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Social Commerce - from ‘conversion’ to ‘conversation’

As social media becomes social commerce, new approaches are required for this front-line customer engagement. Ian Jindal considers a changing perspective on social, from sales focus to customer focus.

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Consider a catchup between longstanding friends in a local restaurant. There’s an exchange of news, updates on family and friends in common, mentions that each has lost weight and is looking happy and relaxed and how much that new top suits them. Stories are exchanged of holidays, work activities, scrapes and things they want to do, buy and experience. The only ‘conversion’ that evening is the till ringing in the restaurant as a four-top pays its bill for the first sitting of the evening.

The brands mentioned could not ‘hear’ the conversation and so are not lamenting the loss of a conversion event. The fact that it was not trackable (unless the restaurant’s Alexa was listening in?) means that it didn’t exist. However, we know as consumers that these conversations are a vital part of our commercial relationship with a brand: the mix of physical experience of products, the implied endorsement of the product by our friends and influencers, their stories over the experience of purchase and the emotional and practical reality of ownership, and how that experience changes over time... these are the fundamental truths of the pre- and post-purchase experience.

As more of our lives are exposed via social media and ever-improving tracking capabilities, brands and retailers have more access to these discussions and so can interject themselves into these conversations. In parallel, the social networks are offering sophisticated and seamless tools for commerce. Gone are the days of having to click on a promotional interruption to head to a vendor’s website: commerce, promotion, payment and personalised recommendations are nearly invisible within the leading platforms. Instagram in particular is leading this charge: encompassing social, discovery, affirmation and promotion, it’s an increasingly important channel for brands to interact with their customers - before, during and after the moment of sale.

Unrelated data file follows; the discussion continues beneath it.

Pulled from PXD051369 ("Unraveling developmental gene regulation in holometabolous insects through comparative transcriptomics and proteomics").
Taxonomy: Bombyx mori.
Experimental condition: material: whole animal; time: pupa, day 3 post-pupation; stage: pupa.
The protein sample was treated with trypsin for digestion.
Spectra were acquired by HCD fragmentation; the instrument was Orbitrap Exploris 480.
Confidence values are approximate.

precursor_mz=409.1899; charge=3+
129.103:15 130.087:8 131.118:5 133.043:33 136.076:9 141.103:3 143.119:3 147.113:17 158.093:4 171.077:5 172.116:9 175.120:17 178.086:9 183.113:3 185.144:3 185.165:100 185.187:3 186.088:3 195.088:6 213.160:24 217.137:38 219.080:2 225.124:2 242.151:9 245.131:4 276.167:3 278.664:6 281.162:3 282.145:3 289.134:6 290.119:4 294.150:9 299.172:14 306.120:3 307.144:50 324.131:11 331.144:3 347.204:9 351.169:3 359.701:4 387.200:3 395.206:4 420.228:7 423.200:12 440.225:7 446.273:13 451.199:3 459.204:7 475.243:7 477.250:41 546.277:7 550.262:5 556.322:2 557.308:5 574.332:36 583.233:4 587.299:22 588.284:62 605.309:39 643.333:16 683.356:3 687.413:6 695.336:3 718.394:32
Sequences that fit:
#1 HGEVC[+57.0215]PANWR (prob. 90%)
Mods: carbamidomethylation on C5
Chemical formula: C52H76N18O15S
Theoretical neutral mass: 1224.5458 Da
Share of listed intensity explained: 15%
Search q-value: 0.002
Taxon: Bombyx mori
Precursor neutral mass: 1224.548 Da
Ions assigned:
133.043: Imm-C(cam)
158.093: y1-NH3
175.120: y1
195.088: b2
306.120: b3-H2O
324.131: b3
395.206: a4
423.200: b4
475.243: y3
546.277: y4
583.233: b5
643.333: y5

These new interactions include:

- Multi-narrative: not only does a brand need to convey its own narrative and ‘creation myths’, but it needs to weave this into seasonal and topical activities, the customer’s own narratives, and stories around the product lines. This is more demanding than simple copywriting and marketing blurb - it demands a consistency of tone and vision across many areas and narrative arcs.

- Hosting: much as a generous and considerate host listens to guests and brings the conversation back to topics of shared interest, so the social channel managers need to gently manage the levels of interest in products and purchasing. A standard promotional approach will appear cloth-eared and self-regarding. To run a social channel is to listen.

- Authenticity: while we might claim authenticity, it’s really up to our customers to award us that accolade. It doesn’t matter how well drilled we are in our brands “positions” and “messaging”, this will fall apart over the myriad connections unless the values are genuinely held and expressed. For the social channel managers this authentic approach has to be applied while talking about new projects, dealing with questions, customer support and any other interaction. The front-line staff who work on the channel therefore carry our brand all day, every day.

- Sustained conversation: a social account that simply repeats promotional messages soon becomes tiring, just like a dinner guest that drones incessantly about themselves or the same old hobby-horse. Social channel managers need to converse with customers, fans, critics and partners over a period of years rather than seconds, covering the gamut of states in any relationship.

The social channels represent the fullest insights and relationships into our customers that we can have at scale, and we need to measure, resource and manage them accordingly.

It would be naive not to recognise social media as a performance and sales channel, however in the same way as stores have moved from pile-it-high stock depots to ‘experience hubs’, so too must the approach to social media evolve. While we seek the gratification of ‘conversion metrics’ we need to develop our ‘conversation metrics’ if we are to move from the moment of the sale to the lifetime value of our customers.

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